Vogel wants to bring poker to struggling Rosecroft Raceway

Posted: 7:57 pm Tue, December 15, 2009
By Liz Farmer
Daily Record Business Writer 

Rosecroft Raceway’s owner-in-waiting wants to bring table games to the Prince George’s County harness racing track next year but — as with slots legalization – he could be in for a long struggle.

Greenbelt-based developer Mark Vogel, who is expected to become the new owner of the raceway next month pending a bankruptcy judge’s approval of the approximately $10 million sale, said Tuesday the track is ideal for poker rooms.

He said he plans on running a “full court press” in next year’s legislative session to push legalization.

“I think the momentum has turned in the state, especially in Prince George’s County, because they need the revenues,” Vogel said after a Maryland Racing Commission meeting in Laurel.

He said Lyle Berman, who helped create the World Poker Tour, is advising him on the project. Vogel said he also plans to ask for racing commission approval for 29 racing days at Rosecroft next year, with or without table games. Rosecroft discontinued live racing in June 2008.

Vogel estimates that, at full force, his poker facility would create 800 jobs in the county and attract a younger crowd to Rosecroft. Once a table games license is granted, he said the basic materials — tables and cards — can be quickly brought in to open a facility virtually “overnight.”

But it likely won’t be that easy to get the Maryland General Assembly to legalize another form of gambling after it took more than 10 years to legalize slot machines.

Senate President Thomas V. Mike Miller Jr., D-Calvert and Prince George’s, said he was not opposed to the idea of poker at Rosecroft because it would create jobs and bring life back to a facility that “is going to waste.” Rosecroft has not had live racing in more than a year.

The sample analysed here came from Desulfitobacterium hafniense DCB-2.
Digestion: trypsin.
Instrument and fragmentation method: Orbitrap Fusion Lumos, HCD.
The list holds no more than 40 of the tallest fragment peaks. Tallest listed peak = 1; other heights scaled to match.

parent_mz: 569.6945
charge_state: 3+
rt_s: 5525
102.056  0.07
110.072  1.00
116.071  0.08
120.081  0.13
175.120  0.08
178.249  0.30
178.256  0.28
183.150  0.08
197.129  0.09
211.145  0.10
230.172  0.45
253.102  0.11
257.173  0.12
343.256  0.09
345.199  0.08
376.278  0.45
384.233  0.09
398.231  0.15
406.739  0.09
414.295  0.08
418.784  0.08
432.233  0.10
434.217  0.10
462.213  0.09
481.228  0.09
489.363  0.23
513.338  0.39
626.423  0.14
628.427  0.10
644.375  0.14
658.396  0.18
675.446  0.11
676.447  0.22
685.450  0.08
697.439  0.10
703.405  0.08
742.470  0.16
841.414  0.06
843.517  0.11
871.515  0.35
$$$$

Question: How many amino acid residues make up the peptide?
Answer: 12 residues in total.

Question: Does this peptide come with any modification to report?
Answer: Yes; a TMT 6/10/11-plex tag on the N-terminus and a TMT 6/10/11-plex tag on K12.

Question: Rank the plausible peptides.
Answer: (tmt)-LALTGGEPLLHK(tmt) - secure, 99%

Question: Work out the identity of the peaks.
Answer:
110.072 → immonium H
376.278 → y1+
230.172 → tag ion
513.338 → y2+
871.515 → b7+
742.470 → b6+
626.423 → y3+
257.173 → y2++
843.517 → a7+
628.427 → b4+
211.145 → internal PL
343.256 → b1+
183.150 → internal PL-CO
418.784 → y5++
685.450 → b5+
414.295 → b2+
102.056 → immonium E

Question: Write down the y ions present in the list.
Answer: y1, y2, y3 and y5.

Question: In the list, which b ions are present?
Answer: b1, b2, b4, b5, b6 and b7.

But, Miller said, Vogel should be prepared for a struggle when the legislative session starts in January.

“What he needs is the local delegation behind it — it needs to be tied into the track and maintaining the trotters at the track,” he said. “I think there are people that would support it, but you’ve got to make certain the community’s involved and the money’s going back to the community and creating jobs and opportunities for minority contractors.”

Vogel said he has been speaking to local officials about the possibility of table games since he first entered negotiations to buy the track this past fall. The track’s owner, Cloverleaf Enterprises Inc., declared bankruptcy in June.

John Erzen, a spokesman for County Executive Jack B. Johnson, said Johnson’s office could not comment on bringing table games to the county until they saw the legislation proposing the gambling. But Erzen did note Johnson had been opposed to allowing slots in Prince George’s County when the General Assembly took up the issue in 2008.

Several calls were made to officials from the Prince George’s County delegation, but none was available to comment.

Even if Vogel wins community support for his poker rooms, he still faces a formidable figure in House Speaker Michael E. Busch, D-Anne Arundel, who is a known opponent of gambling. His chamber was, for many years, where legislation to legalize slots died.

Busch was traveling Tuesday and unavailable to comment for this story.

Miller said the speaker may be favorable to poker rooms if the county delegation was behind it.

“It is a form of legalized gambling but it’s limited to poker,” he said. “The battle’s going to be in the House of Delegates and the Prince George’s County delegation.”